The U.S. Federal Trade Commission on Monday rejected Amazon.com Inc’s AMZN bid to quash demands for testimonies from founder Jeff Bezos and CEO Andy Jassy in the federal agency’s probe into unfair practices at the company.

What Happened: The FTC had called for Bezos and Jassy to testify as part of the civil investigative demands issued in June as it probes whether Amazon engaged in “unfair or deceptive acts or practices” in its use of recurring or negative option subscriptions to Prime and other services.

The tech giant dubbed the demands to testify “unduly burdensome and vague” and called for them to be quashed, in an instant petition.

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Rejecting this bid, FTC in its response on Monday said Amazon failed to establish grounds for dismissal of the demands for testimony. 

“Amazon provides no reason why the Commission must accept anything less than all the relevant testimony it can obtain from these two witnesses,” the FTC said. “Moreover, the suggestion that the staff must first show a reasonable basis for an investigation or otherwise seek approval to proceed with an investigation has been soundly rejected by the courts.”

“We’re disappointed but unsurprised the FTC largely declined to rule against itself, but we’re pleased that the agency walked backed (sic) its broadest requests and will allow witnesses to choose their own counsel,” an Amazon spokesperson told Benzinga in a written statement.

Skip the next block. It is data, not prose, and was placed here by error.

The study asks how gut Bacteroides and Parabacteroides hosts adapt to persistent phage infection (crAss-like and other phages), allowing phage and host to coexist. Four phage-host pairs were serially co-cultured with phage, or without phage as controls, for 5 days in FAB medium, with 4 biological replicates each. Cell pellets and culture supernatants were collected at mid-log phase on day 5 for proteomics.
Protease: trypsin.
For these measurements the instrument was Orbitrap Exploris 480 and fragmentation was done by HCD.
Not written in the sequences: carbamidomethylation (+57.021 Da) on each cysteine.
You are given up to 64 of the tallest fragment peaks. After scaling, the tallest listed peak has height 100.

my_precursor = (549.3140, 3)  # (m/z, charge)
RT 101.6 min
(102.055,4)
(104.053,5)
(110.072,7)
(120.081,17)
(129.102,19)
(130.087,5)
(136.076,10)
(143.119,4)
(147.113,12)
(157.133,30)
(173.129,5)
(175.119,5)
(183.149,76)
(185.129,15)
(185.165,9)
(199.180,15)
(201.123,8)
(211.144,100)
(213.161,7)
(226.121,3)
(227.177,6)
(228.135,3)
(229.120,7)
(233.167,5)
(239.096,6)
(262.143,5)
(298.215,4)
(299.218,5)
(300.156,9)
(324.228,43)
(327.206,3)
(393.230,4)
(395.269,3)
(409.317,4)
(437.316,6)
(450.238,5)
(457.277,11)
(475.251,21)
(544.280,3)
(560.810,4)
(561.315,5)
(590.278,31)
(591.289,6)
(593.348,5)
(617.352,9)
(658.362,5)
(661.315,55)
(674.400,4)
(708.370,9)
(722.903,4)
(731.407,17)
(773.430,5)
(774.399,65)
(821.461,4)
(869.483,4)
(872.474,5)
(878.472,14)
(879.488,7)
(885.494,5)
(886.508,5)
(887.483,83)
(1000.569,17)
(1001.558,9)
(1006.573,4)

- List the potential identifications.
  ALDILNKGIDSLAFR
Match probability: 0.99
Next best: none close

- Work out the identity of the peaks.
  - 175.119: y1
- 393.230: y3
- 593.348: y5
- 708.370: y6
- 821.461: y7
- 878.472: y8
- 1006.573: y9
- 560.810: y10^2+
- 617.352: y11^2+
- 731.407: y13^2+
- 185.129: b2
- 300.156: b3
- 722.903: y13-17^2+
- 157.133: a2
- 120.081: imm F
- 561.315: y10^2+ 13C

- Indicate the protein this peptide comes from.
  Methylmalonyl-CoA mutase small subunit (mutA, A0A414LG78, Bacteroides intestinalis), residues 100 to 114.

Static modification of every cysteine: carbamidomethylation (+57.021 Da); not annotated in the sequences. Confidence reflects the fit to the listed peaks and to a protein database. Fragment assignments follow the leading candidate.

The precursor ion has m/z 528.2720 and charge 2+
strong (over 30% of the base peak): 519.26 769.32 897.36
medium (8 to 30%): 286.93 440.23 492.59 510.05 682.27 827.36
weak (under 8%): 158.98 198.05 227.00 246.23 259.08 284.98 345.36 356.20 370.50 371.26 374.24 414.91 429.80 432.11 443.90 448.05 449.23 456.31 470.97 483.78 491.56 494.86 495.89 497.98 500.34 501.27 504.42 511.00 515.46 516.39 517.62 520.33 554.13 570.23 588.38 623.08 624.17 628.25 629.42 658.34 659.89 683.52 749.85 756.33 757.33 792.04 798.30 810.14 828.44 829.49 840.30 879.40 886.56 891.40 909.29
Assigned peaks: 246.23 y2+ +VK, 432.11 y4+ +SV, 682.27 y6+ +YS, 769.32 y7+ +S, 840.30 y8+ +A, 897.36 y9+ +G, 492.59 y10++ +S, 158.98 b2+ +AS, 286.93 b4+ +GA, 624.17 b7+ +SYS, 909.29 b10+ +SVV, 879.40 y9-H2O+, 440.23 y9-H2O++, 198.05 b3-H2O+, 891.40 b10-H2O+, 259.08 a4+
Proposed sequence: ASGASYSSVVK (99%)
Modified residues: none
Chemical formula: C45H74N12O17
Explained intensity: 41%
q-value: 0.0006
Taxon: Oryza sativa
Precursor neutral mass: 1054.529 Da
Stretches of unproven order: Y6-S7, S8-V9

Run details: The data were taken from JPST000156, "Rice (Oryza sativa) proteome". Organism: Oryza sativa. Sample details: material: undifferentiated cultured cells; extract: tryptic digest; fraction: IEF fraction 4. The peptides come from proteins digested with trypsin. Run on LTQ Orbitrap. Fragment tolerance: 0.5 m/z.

“Amazon has cooperated with the FTC throughout the investigation and already produced tens of thousands of pages of documents. We are committed to engaging constructively with FTC staff, but we remain concerned that the latest requests are overly broad and needlessly burdensome, and we will explore all our options.”

Why It Matters: The FTC said it started an investigation into whether Amazon violated the Restore Online Shoppers’ Confidence (ROSCA) Act, with the Prime subscription offering — and further expanded the probe in June this year.

The federal agency pointed to a Business Insider article from March that quoted an Amazon employee saying the company has been “deliberately confusing” when allegedly tricking people into signing up for Prime subscriptions.

Bezos founded Amazon in 1994 and, exactly 27 years later, stepped down as the CEO in July 2021.

Price Action: Amazon shares closed nearly 3% lower at $118.54 on Wednesday, according to data from Benzinga Pro, and slumped another 1% in the after-hours session, as markets were disheveled by the Federal Reserve’s rate hike.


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